Lent is traditionally a time for giving something up, and most of the things people abstain from at this time of year are themselves quite traditional: Alcohol... smoking... chocolate... sweets... even meat... all these have been regarded in some quarters as rather self-indulgent – perhaps even as vices – and when someone is considering what to give up for Lent these are tend to be the first things that come to mind.
But some of the things people give up for Lent are less obvious. There are people who cook normally at home but give up restaurants and takeaways. I know someone who has given up computer games for Lent. I’ve heard of people putting their mobile phones away for 6 weeks, unplugging the TV and the stereo, or disconnecting the internet. I’ve even heard of giving up fashionable clothing for Lent.
These approaches may seem odd to anyone who has grown up with a traditional idea of Lent, and to society at large the idea of abstaining from anything without an ulterior motive is somewhat bizarre. Dieting and quitting tobacco are fashionable enough, of course, but for every voice encouraging self-control we hear a hundred urging us to pamper ourselves, to give in to temptation, to gratify our desires. And in this context, it’s not what we give up Lent that matters, but how we choose it.
Of course, Lent was originally a time for giving up food - hence the point of Shrove Tuesday (Pancake Day): to use up yummy, filling foods like flour, eggs and fat, so that they wouldn’t go off over the 6 weeks of Lent and wouldn’t be lying around the home to tempt people. But it is temptation that is the real focus of Lent – and learning to fight that temptation.
And the fact is, we have so many more temptations to deal with than our forebears did. They didn’t have chocolate and sweets and ice cream and banoffee pie and so on to tempt them, as we do every time they turn on the TV or go into the supermarket. They didn’t have TV and recorded music and the internet and computer games to distract them from their walk with God. For them, clothing was about keeping warm rather than making a fashion statement.
So it is right and proper, if we are gong to observe Lent, not to do it by numbers, not to copy others, not to give up things that we feel we ought to give up anyway. Rather, it’s a time to reflect on what it is that really tempts each one of us. I’d like us each to think for a moment: Is there one thing that really does suck you in? Something that whenever you see it, you want it? Something that you think about when it’s not there?..... A type of food or drink? A habit? A pastime? A website? I’m not asking you to admit it to anyone, unless you really feel led to. But, if something did come into your mind when I asked the question a moment ago, and if you are going to give something up for Lent (and it’s not to late to do so) then maybe that is the thing you could consider giving up between now and Easter - and perhaps longer.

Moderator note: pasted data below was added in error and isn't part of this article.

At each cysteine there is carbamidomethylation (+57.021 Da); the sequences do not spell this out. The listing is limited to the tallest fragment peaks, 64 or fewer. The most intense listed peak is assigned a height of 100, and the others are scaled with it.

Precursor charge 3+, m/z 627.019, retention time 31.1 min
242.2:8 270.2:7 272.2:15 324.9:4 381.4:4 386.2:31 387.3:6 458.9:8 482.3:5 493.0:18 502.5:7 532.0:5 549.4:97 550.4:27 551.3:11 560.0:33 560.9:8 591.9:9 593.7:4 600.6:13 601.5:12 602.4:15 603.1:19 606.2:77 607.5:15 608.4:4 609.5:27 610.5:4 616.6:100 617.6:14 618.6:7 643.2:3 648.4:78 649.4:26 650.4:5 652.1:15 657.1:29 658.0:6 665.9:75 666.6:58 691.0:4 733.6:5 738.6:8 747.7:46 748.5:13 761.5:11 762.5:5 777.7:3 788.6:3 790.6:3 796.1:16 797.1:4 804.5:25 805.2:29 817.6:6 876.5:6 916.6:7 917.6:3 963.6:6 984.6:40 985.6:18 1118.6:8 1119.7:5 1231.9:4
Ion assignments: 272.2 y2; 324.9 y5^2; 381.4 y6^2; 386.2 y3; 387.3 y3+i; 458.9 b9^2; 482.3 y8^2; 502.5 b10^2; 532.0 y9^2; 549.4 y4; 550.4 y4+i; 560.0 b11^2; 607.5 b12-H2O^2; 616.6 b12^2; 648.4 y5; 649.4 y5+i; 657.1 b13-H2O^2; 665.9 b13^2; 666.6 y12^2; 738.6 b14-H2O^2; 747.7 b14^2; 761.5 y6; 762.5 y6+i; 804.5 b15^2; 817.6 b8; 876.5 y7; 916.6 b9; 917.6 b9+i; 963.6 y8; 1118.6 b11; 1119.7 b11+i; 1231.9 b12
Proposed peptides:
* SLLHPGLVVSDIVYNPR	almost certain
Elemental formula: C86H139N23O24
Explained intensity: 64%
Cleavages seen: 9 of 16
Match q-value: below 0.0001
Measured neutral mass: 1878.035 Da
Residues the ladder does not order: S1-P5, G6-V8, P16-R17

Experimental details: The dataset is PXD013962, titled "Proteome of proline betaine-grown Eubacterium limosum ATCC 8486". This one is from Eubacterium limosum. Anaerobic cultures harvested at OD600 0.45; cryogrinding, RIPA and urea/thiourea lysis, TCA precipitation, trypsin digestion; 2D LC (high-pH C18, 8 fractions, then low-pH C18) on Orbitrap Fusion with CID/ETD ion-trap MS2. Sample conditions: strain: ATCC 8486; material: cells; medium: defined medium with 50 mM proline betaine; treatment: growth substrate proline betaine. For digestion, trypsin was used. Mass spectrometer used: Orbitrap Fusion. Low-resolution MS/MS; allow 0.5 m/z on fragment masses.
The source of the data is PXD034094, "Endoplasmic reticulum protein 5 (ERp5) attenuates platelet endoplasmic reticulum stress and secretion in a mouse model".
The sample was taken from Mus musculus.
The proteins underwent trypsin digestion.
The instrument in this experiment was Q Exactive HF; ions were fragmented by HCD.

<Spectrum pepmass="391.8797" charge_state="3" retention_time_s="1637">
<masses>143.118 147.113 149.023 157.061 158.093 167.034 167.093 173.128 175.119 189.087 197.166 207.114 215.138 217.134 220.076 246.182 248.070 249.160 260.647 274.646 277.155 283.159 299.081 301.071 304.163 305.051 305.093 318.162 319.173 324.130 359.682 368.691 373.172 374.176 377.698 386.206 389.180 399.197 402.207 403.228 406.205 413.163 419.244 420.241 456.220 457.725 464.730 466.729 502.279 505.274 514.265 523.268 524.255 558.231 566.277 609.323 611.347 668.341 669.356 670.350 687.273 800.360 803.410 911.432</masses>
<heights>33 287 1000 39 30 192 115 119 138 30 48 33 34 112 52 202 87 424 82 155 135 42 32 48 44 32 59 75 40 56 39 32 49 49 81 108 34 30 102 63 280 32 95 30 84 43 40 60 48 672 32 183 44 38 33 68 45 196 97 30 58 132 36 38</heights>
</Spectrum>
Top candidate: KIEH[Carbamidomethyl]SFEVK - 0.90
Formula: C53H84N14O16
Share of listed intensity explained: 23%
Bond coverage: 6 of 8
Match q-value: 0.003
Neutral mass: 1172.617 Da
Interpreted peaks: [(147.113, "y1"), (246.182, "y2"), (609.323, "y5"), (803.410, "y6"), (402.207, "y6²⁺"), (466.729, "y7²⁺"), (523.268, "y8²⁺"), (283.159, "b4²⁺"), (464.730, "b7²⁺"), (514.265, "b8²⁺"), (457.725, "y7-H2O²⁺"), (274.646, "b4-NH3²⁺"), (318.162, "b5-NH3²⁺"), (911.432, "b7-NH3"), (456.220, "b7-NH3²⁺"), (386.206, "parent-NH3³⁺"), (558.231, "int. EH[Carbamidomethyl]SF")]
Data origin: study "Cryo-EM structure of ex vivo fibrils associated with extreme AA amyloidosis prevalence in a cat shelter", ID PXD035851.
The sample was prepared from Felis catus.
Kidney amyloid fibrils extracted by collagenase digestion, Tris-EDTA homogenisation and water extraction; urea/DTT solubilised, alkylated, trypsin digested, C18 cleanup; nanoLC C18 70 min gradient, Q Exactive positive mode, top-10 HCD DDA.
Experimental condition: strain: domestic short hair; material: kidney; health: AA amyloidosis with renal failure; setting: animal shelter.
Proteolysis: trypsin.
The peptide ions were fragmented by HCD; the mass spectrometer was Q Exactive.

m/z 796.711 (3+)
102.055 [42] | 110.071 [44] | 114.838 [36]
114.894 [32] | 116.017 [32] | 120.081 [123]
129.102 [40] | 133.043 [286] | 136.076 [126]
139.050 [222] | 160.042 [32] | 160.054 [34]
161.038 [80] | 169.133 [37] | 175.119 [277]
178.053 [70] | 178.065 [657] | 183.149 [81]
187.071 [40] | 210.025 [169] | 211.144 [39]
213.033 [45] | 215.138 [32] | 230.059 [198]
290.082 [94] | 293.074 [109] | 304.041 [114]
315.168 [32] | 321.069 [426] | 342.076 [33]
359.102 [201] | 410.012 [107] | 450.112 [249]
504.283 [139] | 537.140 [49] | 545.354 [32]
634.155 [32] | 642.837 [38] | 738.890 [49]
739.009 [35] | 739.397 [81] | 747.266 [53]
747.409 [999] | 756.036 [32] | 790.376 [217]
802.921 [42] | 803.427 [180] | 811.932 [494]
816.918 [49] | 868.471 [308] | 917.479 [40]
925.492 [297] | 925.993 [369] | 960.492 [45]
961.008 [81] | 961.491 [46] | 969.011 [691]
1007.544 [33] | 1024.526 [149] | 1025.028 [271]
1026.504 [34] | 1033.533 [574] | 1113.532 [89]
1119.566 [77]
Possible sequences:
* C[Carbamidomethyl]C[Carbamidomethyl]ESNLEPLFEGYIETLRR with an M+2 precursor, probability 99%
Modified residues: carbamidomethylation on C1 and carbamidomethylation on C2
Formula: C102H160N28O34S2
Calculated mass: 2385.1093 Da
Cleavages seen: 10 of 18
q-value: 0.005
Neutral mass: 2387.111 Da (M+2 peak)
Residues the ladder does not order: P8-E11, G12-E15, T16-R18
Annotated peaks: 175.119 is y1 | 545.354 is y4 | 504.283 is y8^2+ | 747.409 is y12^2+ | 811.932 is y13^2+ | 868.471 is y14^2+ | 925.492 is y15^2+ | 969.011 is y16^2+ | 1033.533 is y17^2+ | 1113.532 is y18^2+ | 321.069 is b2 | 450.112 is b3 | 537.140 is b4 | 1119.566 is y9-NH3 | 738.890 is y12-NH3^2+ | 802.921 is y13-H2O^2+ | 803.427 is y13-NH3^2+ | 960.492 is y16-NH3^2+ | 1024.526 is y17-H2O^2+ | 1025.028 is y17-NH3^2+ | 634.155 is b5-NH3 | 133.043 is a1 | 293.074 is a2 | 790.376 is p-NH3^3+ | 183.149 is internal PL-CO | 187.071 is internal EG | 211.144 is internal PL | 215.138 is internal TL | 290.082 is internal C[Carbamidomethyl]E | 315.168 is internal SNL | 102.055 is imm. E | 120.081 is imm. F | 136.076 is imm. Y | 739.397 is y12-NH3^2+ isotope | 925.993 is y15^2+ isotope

And while Lent traditionally focuses on giving things up, it’s not just about giving things up. In fact, I want to suggest that it’s just as much about two other things: taking something on, and receiving something from God.
Firstly, Lent is a time for taking something on. I think it’s remarkable how many people do simply and faithfully give something up at Lent, year after year, without taking on anything new. I mean to say, I am really impressed by their determination. Because giving up without taking on is not unlike handing over your money in a shop and walking away without the goods.
The point of Lent is to transform our approach to the rest of the Christian year, to strengthen us, to empower us, to help us get more out of our fellowship with God and with one another. And the best way to do that is to balance the negative (giving up) with a positive (taking on).
Let me mention just briefly some of the things people often take up at this time of year: A more regular discipline of prayer, either privately or with others... more Bible reading... perhaps a more conscious study, such as a Lent Course... joining a house group... helping out with something in the church or wider community... and above all, Lent is a time for asking asking questions about what we could or should be doing with the rest of our lives... The possibilities are almost unlimited, but they all have three things in common. They all involve a sacrifice of some sort, even if only of our free time. They all enrich our lives. And they all (whether directly or indirectly) benefit other people around us. And this points forward to the final point about Lent that I mentioned in passing earlier.
Lent is a time for receiving something from God. The experience of Christians down the centuries is that doing Lent with a bit of determination reliably turns into a major blessing from God. Some talk about going into the summer with a new sense of cleanness after dealing conclusively with something in their past. Others talk about a new strength to resist temptation. Some talk about a renewed sense of God’s presence in their lives, or a new vision for the future, or a fresh commitment to living life God’s way, or a resilient new sense of joy and peace even in difficult times.
Easter is a time when we reflect on all that God has done for us in Christ. But it is equally about what he can do for us in the future, and what we can do for him. No one can predict how this Eastertide will change you, if at all. But by giving things up and taking things on during the preparatory season of Lent, we offer ourselves to God to be changed and renewed, and line ourselves up to receive a blessing from him that will transform the year ahead and possibly the rest of our lives.